These are supposedly larger-than-life characters that any actor would jump at the opportunity for, and so making movies about them is certainly understandable. Such unnerving anecdotes and reports make for confrontational and distressing cinema at the most basal level. There is even an added layer of discomfort in the Cullen story — the fact that his job description dictates that he helps others. Depicting that kind of cognitive disconnect is definitely a worthy challenge to undertake.

And as long as The Good Nurse sticks with a concurrent focus on a failing healthcare system and the quest to bring Cullen to justice, the film could still tell a fascinating story without indulging in overt veneration. Crime movies that lack explicit empathy for their subjects can still be extremely gripping, after all.

A good example of this is David Fincher’s Zodiac. That film focuses so doggedly on the chase for the truth and relishes in the fear of the unknown that the eponymous killer’s motivations never become the inordinate focal point of the storyline. Well, it does for one protagonist who takes a vested interest in the ordeal. However, Zodiac posits that justice can be — and should be — just as gripping as the myths surrounding a serial killer.

Adapting The Good Nurse in such a way wouldn’t rob Redmayne of a chance to embody such a disconcerting character either, and it would be a win-win situation. With his recent big-screen efforts, we have become more accustomed to watching him earnestly wield a magic wand against evil in the Wizarding World or transform into an admirable historical figure like Stephen Hawking. Hence, the choice to take on the Cullen role is a notable shift for him. Still, Redmayne’s career isn’t only filled with shining examples of morality, and that’s what’s exciting about this casting choice.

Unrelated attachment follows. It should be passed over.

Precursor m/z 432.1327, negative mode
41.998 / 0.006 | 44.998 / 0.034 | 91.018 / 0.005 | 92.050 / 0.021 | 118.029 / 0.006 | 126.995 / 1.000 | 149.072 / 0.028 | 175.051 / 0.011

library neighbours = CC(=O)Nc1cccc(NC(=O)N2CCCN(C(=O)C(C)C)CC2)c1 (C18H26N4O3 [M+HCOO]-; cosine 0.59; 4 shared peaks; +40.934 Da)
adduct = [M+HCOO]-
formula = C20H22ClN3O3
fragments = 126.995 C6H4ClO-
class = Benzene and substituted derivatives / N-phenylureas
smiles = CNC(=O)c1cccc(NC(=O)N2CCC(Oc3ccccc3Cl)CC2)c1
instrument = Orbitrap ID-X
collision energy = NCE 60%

Redmayne has definitely played villains in the past, with the most obvious one being his ludicrous whispery baddie in the Wachowskis’ high-concept sci-fi extravaganza Jupiter Ascending. More often than not, though, Redmayne doesn’t treat antagonism blandly. Despite having depicted deeply questionable or sometimes repugnant characters in films like Savage Grace and Hick, Redmayne is anything but two-dimensional. I wouldn’t say he makes the characters likable, but he understands how to translate their emotional turmoil for the camera.

On Chastain’s part, she will be filling the shoes of a wonderfully resilient character partially responsible for the downfall of corruption, and that is completely in her wheelhouse. Miss Sloane, The Zookeeper’s Wife, and Molly’s Game have all demonstrated that institutions ought to quake when one of her characters decides that enough is enough. These roles have given Chastain the chance to build her brand on portraying determined and proactive women. It’s easy to see how Chastain will fit into the fabric of The Good Nurse. And as an aside, I’m more inclined to look out for this project than a certain other that she signed on for recently.

Clearly, The Good Nurse has all the right ingredients for a gripping crime thriller. With no reason to distrust Redmayne and Chastain’s star power, we may very well have a hit on our hands.

Often chugging tea and thinking about horror movies. Particularly loves writing stuff and things with a feminist bent here at Film School Rejects.